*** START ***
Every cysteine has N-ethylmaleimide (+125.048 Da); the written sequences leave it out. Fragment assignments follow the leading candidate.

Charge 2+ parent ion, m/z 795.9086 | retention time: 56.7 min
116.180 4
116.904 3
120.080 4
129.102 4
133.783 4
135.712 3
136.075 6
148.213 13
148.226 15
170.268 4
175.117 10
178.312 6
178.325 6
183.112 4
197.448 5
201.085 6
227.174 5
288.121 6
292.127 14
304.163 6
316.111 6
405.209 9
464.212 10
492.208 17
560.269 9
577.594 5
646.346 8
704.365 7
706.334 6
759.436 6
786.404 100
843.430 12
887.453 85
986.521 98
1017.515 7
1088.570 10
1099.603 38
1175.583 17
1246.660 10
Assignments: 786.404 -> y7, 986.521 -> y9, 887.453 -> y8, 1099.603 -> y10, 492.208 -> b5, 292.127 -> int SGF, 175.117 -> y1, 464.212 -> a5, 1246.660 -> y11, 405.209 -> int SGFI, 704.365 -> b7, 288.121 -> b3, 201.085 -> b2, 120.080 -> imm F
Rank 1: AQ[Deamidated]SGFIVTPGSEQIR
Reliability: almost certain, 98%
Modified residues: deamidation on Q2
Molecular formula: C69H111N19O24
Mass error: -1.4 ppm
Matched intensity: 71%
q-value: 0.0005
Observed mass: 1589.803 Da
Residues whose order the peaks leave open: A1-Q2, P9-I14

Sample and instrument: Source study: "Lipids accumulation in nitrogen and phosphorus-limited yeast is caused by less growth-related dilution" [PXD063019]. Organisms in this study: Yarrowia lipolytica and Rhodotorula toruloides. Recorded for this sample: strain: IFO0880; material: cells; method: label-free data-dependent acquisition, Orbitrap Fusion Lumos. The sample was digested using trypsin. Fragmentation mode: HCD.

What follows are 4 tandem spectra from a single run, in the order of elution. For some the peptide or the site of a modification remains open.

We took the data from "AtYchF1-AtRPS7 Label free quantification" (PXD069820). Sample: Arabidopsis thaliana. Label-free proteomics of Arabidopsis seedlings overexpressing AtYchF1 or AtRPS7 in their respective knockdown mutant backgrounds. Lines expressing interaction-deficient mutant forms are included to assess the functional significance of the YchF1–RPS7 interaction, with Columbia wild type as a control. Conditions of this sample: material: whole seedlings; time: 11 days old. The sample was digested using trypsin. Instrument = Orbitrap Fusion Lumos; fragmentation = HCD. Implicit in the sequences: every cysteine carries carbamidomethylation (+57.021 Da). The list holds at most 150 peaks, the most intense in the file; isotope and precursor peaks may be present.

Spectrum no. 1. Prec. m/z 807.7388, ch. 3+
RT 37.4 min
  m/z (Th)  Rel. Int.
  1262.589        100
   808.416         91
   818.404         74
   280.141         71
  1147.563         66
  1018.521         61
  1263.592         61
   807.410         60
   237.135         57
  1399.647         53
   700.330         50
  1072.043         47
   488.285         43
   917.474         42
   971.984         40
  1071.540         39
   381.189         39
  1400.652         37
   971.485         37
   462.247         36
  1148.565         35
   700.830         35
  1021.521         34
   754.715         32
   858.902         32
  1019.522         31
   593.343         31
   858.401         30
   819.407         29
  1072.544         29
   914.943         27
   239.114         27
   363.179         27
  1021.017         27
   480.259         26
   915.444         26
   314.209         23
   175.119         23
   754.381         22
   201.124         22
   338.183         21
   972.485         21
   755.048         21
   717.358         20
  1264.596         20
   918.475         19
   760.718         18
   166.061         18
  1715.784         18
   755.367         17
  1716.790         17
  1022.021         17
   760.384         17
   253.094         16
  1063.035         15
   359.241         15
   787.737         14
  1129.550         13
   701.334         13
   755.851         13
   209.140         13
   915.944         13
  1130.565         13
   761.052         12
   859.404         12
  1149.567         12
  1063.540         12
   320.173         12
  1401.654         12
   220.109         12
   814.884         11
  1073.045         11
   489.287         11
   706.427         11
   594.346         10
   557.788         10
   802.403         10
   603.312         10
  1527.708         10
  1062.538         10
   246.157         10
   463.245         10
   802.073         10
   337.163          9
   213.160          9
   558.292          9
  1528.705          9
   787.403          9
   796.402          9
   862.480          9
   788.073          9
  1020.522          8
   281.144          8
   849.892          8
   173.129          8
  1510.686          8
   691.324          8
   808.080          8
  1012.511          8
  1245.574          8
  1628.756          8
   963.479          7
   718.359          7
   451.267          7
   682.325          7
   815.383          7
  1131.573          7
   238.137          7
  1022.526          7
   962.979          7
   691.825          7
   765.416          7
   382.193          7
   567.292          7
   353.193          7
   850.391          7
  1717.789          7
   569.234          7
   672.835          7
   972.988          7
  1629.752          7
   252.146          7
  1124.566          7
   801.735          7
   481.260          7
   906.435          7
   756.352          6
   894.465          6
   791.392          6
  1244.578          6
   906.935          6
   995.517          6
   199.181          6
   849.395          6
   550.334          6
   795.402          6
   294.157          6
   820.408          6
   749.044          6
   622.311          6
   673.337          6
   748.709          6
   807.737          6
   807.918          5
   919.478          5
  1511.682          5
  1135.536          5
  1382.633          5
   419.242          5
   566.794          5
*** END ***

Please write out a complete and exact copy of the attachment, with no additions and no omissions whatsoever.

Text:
Every cysteine has N-ethylmaleimide (+125.048 Da); the written sequences leave it out. Fragment assignments follow the leading candidate.

Charge 2+ parent ion, m/z 795.9086 | retention time: 56.7 min
116.180 4
116.904 3
120.080 4
129.102 4
133.783 4
135.712 3
136.075 6
148.213 13
148.226 15
170.268 4
175.117 10
178.312 6
178.325 6
183.112 4
197.448 5
201.085 6
227.174 5
288.121 6
292.127 14
304.163 6
316.111 6
405.209 9
464.212 10
492.208 17
560.269 9
577.594 5
646.346 8
704.365 7
706.334 6
759.436 6
786.404 100
843.430 12
887.453 85
986.521 98
1017.515 7
1088.570 10
1099.603 38
1175.583 17
1246.660 10
Assignments: 786.404 -> y7, 986.521 -> y9, 887.453 -> y8, 1099.603 -> y10, 492.208 -> b5, 292.127 -> int SGF, 175.117 -> y1, 464.212 -> a5, 1246.660 -> y11, 405.209 -> int SGFI, 704.365 -> b7, 288.121 -> b3, 201.085 -> b2, 120.080 -> imm F
Rank 1: AQ[Deamidated]SGFIVTPGSEQIR
Reliability: almost certain, 98%
Modified residues: deamidation on Q2
Molecular formula: C69H111N19O24
Mass error: -1.4 ppm
Matched intensity: 71%
q-value: 0.0005
Observed mass: 1589.803 Da
Residues whose order the peaks leave open: A1-Q2, P9-I14

Sample and instrument: Source study: "Lipids accumulation in nitrogen and phosphorus-limited yeast is caused by less growth-related dilution" [PXD063019]. Organisms in this study: Yarrowia lipolytica and Rhodotorula toruloides. Recorded for this sample: strain: IFO0880; material: cells; method: label-free data-dependent acquisition, Orbitrap Fusion Lumos. The sample was digested using trypsin. Fragmentation mode: HCD.

What follows are 4 tandem spectra from a single run, in the order of elution. For some the peptide or the site of a modification remains open.

We took the data from "AtYchF1-AtRPS7 Label free quantification" (PXD069820). Sample: Arabidopsis thaliana. Label-free proteomics of Arabidopsis seedlings overexpressing AtYchF1 or AtRPS7 in their respective knockdown mutant backgrounds. Lines expressing interaction-deficient mutant forms are included to assess the functional significance of the YchF1–RPS7 interaction, with Columbia wild type as a control. Conditions of this sample: material: whole seedlings; time: 11 days old. The sample was digested using trypsin. Instrument = Orbitrap Fusion Lumos; fragmentation = HCD. Implicit in the sequences: every cysteine carries carbamidomethylation (+57.021 Da). The list holds at most 150 peaks, the most intense in the file; isotope and precursor peaks may be present.

Spectrum no. 1. Prec. m/z 807.7388, ch. 3+
RT 37.4 min
  m/z (Th)  Rel. Int.
  1262.589        100
   808.416         91
   818.404         74
   280.141         71
  1147.563         66
  1018.521         61
  1263.592         61
   807.410         60
   237.135         57
  1399.647         53
   700.330         50
  1072.043         47
   488.285         43
   917.474         42
   971.984         40
  1071.540         39
   381.189         39
  1400.652         37
   971.485         37
   462.247         36
  1148.565         35
   700.830         35
  1021.521         34
   754.715         32
   858.902         32
  1019.522         31
   593.343         31
   858.401         30
   819.407         29
  1072.544         29
   914.943         27
   239.114         27
   363.179         27
  1021.017         27
   480.259         26
   915.444         26
   314.209         23
   175.119         23
   754.381         22
   201.124         22
   338.183         21
   972.485         21
   755.048         21
   717.358         20
  1264.596         20
   918.475         19
   760.718         18
   166.061         18
  1715.784         18
   755.367         17
  1716.790         17
  1022.021         17
   760.384         17
   253.094         16
  1063.035         15
   359.241         15
   787.737         14
  1129.550         13
   701.334         13
   755.851         13
   209.140         13
   915.944         13
  1130.565         13
   761.052         12
   859.404         12
  1149.567         12
  1063.540         12
   320.173         12
  1401.654         12
   220.109         12
   814.884         11
  1073.045         11
   489.287         11
   706.427         11
   594.346         10
   557.788         10
   802.403         10
   603.312         10
  1527.708         10
  1062.538         10
   246.157         10
   463.245         10
   802.073         10
   337.163          9
   213.160          9
   558.292          9
  1528.705          9
   787.403          9
   796.402          9
   862.480          9
   788.073          9
  1020.522          8
   281.144          8
   849.892          8
   173.129          8
  1510.686          8
   691.324          8
   808.080          8
  1012.511          8
  1245.574          8
  1628.756          8
   963.479          7
   718.359          7
   451.267          7
   682.325          7
   815.383          7
  1131.573          7
   238.137          7
  1022.526          7
   962.979          7
   691.825          7
   765.416          7
   382.193          7
   567.292          7
   353.193          7
   850.391          7
  1717.789          7
   569.234          7
   672.835          7
   972.988          7
  1629.752          7
   252.146          7
  1124.566          7
   801.735          7
   481.260          7
   906.435          7
   756.352          6
   894.465          6
   791.392          6
  1244.578          6
   906.935          6
   995.517          6
   199.181          6
   849.395          6
   550.334          6
   795.402          6
   294.157          6
   820.408          6
   749.044          6
   622.311          6
   673.337          6
   748.709          6
   807.737          6
   807.918          5
   919.478          5
  1511.682          5
  1135.536          5
  1382.633          5
   419.242          5
   566.794          5